Mt. Pleasant, Mich.
Regarding the opinion piece endorsing Donald Trump for president published in Hadassah Magazine: While I understand the views expressed were not those of Hadassah, some of the views expressed were blatantly false and insulting to most of your membership.
In particular, the author said “the left attempts to destroy…America.” This is a lie, and bordering on hate speech. I am disappointed that you chose to publish it in your magazine. By all means, publish opinions and views from all sides, but no journalistic code requires you to broadcast this scurrilous attack to your readers.
The author claims that resistance to Trump personally is “un-American” and writes that “American Jews must prioritize protecting themselves, not the social issues that traditionally sway their votes.” But issues such as transparent government, racial equality, effective health policy and income disparity are necessary for Jews, and everyone else, to be safe in the United States—and for the United States to be able to support Israel.
Looking at the facts, I agree that Trump has done the most to support Likud, the party that won 29 percent of the votes in the last Israeli election. It is far from clear that Trump supports what is in Israel’s best interest in the long term.
As far as opposing BDS, fighting anti-Semitism and continuing aid to Israel, the author implies that a Biden administration would reverse these policies, when the facts show exactly the opposite.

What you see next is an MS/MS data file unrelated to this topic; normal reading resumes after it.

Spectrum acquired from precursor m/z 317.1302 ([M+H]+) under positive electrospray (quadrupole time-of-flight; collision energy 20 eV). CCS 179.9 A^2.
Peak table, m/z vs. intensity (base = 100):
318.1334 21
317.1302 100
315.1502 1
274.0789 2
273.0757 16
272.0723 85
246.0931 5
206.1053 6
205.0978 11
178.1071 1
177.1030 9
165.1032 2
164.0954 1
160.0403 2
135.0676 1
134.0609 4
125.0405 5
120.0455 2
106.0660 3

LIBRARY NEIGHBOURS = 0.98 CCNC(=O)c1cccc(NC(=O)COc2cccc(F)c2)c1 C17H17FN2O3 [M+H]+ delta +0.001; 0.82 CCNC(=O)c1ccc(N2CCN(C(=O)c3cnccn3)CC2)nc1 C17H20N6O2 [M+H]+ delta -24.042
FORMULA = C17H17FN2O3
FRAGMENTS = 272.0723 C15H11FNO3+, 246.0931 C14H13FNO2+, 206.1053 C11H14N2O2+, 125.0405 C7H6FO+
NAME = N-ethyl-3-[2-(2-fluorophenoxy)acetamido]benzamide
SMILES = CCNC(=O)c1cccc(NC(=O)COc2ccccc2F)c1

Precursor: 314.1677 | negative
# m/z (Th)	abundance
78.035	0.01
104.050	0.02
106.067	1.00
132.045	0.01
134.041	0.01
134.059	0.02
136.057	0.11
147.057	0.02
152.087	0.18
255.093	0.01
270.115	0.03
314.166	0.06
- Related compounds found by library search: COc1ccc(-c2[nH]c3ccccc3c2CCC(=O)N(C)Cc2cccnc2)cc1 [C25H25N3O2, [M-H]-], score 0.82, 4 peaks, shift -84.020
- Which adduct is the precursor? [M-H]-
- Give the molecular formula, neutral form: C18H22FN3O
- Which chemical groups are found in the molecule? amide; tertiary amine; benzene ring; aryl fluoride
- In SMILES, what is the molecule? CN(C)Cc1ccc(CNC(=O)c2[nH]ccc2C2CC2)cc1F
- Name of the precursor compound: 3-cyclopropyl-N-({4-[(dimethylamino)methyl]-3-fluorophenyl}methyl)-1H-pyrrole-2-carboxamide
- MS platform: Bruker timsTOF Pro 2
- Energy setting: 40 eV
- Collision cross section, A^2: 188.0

I respect anyone’s support of Trump because of his positions on national security, law and order, and lower taxes for the wealthy. I heartily disagree, but I respect the right to hold those political views. However, I believe Judaism is a religion that prizes studying issues closely, caring for others and justice for everyone. It is clear that re-electing Trump would damage those values in our society.
South Windsor, Conn.
I have been a lifelong member of Hadassah for over 50 of my 89 years. I have children, grandchildren and great-grandchildren in Israel and have visited them many times. Reading Hadassah Magazine has always been a pleasure.
But, I was not happy to see the political articles about our upcoming election in your last issue. Hadassah Magazine is no place for such articles.
Judith Mayer Rhodes
I like to think that Jews in our country believe not only in the success of Israel, but also in the welfare of this country. For example, I suspect that most of us are concerned about the air we and our children breathe, the water we drink, the food we eat and the consequences of global warming. I believe that Israel will be equally secure under Biden, as much as some people believe under Trump, but I wouldn’t be so sure as to the latter, without another election in his future.
My wife Harriet is a life member, and a former president of a chapter in Smithtown, N.Y., where we once lived and raised our children.
We read with interest the two opinion pieces in support of each United States presidential candidate in the September/October issue. Learning about both sides and perspectives on any issue or candidate is crucial before anyone decides what or whom to support. But we were disappointed to see that neither author addressed the candidates’ approaches and plans about the future of health care coverage for Americans.